Photography has always fascinated me -- as a child, simply for the magic of capturing an image onto glossy paper with a little box, but as an adult because of the unique juxtaposition of science and art -- the physics of optics, the mechanics of the camera, the chemistry of film and developer, alongside the art in seeing, composing, exposing, processing and printing.

  3. #23
    JG Motamedi's Avatar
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    Donald,

    Great comments. Actually in current usage, Becquerel development can be done in about 2 hours using amberlith or rubylith with either a 500watt light or direct sunlight. Since Becquerel plates don't benefit from bromine fuming it is a simpler process, but about 2.5 stops slower. Also, Iodine doesn't have to be heated. The fumes created at room temperature are enough.

  4. #24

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    now this is one of the many reasons why i love this site
    (one big "knowledge-base")
    - john

  5. #25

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    Quote Originally Posted by JG Motamedi
    Donald,

    Great comments. Actually in current usage, Becquerel development can be done in about 2 hours using amberlith or rubylith with either a 500watt light or direct sunlight. Since Becquerel plates don't benefit from bromine fuming it is a simpler process, but about 2.5 stops slower. Also, Iodine doesn't have to be heated. The fumes created at room temperature are enough.
    Interesting thread as a friend and I are about to try making a Becquerel daguerreotype this summer - we are in the very early phase of trying to figure this out.

    You say that the speed is about 2.5 stops slower than a mercury fumed daguerreotype. What ISO would be a good place to start our exposure calculations?

    Thanks.

    Ehud

    PS: If anyone knows a place in Vancouver BC where I can buy some rubylith, please let me know.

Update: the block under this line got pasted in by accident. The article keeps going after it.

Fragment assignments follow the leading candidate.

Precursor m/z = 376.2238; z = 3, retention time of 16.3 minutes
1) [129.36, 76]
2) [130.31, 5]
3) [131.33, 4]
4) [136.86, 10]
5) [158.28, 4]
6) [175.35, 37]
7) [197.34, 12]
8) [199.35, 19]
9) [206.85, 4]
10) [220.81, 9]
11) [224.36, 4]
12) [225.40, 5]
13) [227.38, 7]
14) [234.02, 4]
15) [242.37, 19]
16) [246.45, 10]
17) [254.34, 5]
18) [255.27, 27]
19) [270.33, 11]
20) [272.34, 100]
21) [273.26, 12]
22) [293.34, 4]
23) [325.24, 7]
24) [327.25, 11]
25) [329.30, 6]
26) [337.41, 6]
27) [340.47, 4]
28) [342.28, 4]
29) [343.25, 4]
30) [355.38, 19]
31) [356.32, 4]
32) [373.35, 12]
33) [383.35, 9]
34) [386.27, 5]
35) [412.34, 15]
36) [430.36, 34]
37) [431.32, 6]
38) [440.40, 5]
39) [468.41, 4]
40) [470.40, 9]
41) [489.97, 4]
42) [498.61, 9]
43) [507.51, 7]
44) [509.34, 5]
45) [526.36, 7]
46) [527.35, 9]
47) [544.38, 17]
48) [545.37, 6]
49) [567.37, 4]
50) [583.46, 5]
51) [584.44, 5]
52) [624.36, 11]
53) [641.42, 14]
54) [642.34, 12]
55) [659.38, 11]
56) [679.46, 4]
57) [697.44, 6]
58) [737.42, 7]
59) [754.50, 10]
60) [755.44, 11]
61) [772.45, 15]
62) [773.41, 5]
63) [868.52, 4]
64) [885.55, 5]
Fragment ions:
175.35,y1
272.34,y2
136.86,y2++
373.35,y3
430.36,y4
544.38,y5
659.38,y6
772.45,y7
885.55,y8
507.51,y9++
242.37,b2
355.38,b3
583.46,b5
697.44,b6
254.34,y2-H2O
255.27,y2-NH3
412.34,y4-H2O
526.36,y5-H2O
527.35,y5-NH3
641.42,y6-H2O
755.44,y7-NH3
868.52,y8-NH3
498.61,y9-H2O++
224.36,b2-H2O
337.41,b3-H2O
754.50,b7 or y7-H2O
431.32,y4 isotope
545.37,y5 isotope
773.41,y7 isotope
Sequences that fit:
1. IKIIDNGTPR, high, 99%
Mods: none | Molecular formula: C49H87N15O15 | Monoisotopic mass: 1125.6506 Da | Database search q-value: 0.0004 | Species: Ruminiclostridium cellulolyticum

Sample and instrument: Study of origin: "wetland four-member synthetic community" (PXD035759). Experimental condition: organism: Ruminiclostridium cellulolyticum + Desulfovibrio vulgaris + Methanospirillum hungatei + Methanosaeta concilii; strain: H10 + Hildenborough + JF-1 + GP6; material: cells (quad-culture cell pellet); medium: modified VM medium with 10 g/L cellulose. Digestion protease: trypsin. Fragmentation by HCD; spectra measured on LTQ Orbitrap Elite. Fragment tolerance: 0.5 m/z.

6. #26
    JG Motamedi's Avatar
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    What ISO would be a good place to start our exposure calculations?
    .005 ISO

    But don't forget they are orthochromatic, and a meter reading will only indicate how much light, not what color.

    Charlie Schreiner's site http://www.newdags.com/ has lots of information.

  7. #27
    MattKing's Avatar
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    Quote Originally Posted by eyaniv
    PS: If anyone knows a place in Vancouver BC where I can buy some rubylith, please let me know.
    Try here (kudos to Google):

    Stanley

  8. #28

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    Quote Originally Posted by MattKing
    Try here (kudos to Google):

    Stanley
    I called them this afternoon and they said that they do not carry Rubylith. Their claim was that all screen printers use emulsions now.

    Not a very helpful person on the phone.

    Thanks for the suggestion and yes, Google often deserves kudos.

    Ehud

  9. #29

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    Quote Originally Posted by JG Motamedi
    .005 ISO

    But don't forget they are orthochromatic, and a meter reading will only indicate how much light, not what color.

    Charlie Schreiner's site http://www.newdags.com/ has lots of information.
    Thanks. I have been to the site and quite enjoy looking at their pictures.

    An ISO of .005 will require some calculations but that is part of the fun, right?

    Ehud

  10. #30
    htmlguru4242's Avatar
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    This seems like such an interesting process to do, and seems like something interesting to try.

    Just out of curiosity, what is used nowadays as a silver plate to actually take the daguerrotype on? Obviously its a silver coated something, but is it still coated on copper? Do people make these plates themselves, or purchase them? If so, where?